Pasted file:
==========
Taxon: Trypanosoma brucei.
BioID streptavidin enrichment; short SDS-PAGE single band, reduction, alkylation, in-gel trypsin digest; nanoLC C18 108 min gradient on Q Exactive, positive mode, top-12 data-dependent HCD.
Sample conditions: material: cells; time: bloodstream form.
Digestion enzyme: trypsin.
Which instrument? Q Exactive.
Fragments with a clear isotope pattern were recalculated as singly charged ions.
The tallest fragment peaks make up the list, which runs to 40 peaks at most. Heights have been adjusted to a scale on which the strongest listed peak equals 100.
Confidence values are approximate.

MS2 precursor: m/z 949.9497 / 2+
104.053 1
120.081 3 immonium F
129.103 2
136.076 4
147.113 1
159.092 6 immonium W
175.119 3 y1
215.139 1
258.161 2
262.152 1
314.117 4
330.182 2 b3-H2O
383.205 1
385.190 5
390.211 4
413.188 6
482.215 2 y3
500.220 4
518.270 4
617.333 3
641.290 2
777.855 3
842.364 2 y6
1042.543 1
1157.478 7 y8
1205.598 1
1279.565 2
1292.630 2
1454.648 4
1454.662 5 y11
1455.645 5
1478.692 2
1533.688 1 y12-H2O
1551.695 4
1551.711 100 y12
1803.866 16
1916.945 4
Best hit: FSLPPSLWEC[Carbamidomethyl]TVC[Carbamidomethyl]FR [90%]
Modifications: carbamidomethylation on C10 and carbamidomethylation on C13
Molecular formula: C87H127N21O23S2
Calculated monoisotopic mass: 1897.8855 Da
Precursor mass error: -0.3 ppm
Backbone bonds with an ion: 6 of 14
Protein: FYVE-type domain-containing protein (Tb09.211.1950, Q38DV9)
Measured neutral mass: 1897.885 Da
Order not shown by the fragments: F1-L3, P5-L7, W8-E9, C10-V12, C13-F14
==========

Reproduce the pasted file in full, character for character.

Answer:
Taxon: Trypanosoma brucei.
BioID streptavidin enrichment; short SDS-PAGE single band, reduction, alkylation, in-gel trypsin digest; nanoLC C18 108 min gradient on Q Exactive, positive mode, top-12 data-dependent HCD.
Sample conditions: material: cells; time: bloodstream form.
Digestion enzyme: trypsin.
Which instrument? Q Exactive.
Fragments with a clear isotope pattern were recalculated as singly charged ions.
The tallest fragment peaks make up the list, which runs to 40 peaks at most. Heights have been adjusted to a scale on which the strongest listed peak equals 100.
Confidence values are approximate.

MS2 precursor: m/z 949.9497 / 2+
104.053 1
120.081 3 immonium F
129.103 2
136.076 4
147.113 1
159.092 6 immonium W
175.119 3 y1
215.139 1
258.161 2
262.152 1
314.117 4
330.182 2 b3-H2O
383.205 1
385.190 5
390.211 4
413.188 6
482.215 2 y3
500.220 4
518.270 4
617.333 3
641.290 2
777.855 3
842.364 2 y6
1042.543 1
1157.478 7 y8
1205.598 1
1279.565 2
1292.630 2
1454.648 4
1454.662 5 y11
1455.645 5
1478.692 2
1533.688 1 y12-H2O
1551.695 4
1551.711 100 y12
1803.866 16
1916.945 4
Best hit: FSLPPSLWEC[Carbamidomethyl]TVC[Carbamidomethyl]FR [90%]
Modifications: carbamidomethylation on C10 and carbamidomethylation on C13
Molecular formula: C87H127N21O23S2
Calculated monoisotopic mass: 1897.8855 Da
Precursor mass error: -0.3 ppm
Backbone bonds with an ion: 6 of 14
Protein: FYVE-type domain-containing protein (Tb09.211.1950, Q38DV9)
Measured neutral mass: 1897.885 Da
Order not shown by the fragments: F1-L3, P5-L7, W8-E9, C10-V12, C13-F14